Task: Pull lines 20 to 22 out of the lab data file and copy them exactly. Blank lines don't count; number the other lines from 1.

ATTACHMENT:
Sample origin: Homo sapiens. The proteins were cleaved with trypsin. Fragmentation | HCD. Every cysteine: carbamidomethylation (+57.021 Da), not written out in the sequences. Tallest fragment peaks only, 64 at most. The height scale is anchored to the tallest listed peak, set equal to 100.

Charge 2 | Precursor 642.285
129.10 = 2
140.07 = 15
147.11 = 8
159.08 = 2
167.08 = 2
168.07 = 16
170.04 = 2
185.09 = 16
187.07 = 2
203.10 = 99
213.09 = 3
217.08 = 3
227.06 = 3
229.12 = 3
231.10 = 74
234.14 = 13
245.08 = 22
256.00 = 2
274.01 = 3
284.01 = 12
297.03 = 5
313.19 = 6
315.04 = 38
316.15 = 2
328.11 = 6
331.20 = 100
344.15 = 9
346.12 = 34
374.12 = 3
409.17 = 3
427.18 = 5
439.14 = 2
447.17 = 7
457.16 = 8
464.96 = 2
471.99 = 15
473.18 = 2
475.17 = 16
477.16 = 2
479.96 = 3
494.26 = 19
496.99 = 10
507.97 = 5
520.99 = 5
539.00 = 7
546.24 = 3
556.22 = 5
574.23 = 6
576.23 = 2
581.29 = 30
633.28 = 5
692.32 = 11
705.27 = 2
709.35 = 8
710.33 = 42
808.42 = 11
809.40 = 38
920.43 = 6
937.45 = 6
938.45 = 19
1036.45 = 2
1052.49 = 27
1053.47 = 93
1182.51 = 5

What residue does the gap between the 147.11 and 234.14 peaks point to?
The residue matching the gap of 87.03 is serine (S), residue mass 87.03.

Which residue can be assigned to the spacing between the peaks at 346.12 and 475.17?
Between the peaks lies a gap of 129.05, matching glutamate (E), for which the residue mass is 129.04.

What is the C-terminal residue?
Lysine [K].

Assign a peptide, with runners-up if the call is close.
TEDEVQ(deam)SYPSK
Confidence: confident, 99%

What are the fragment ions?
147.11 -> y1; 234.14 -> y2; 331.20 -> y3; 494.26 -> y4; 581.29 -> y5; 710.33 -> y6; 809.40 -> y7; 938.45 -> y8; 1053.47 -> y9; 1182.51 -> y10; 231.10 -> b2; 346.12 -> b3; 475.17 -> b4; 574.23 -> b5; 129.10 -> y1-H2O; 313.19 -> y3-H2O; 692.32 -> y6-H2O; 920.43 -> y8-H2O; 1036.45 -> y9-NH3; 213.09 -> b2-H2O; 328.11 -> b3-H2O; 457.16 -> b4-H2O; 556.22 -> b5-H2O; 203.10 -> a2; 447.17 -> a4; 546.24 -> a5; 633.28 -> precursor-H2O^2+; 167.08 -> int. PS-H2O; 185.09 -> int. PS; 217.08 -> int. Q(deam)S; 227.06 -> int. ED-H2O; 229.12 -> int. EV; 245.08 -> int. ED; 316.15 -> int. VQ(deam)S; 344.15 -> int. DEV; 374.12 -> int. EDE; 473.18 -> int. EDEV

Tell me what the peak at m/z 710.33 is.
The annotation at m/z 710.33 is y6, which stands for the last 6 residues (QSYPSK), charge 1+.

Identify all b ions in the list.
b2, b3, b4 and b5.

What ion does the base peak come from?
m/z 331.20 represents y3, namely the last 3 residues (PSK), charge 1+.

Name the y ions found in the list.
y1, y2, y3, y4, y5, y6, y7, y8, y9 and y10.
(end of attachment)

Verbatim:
256.00 = 2
274.01 = 3
284.01 = 12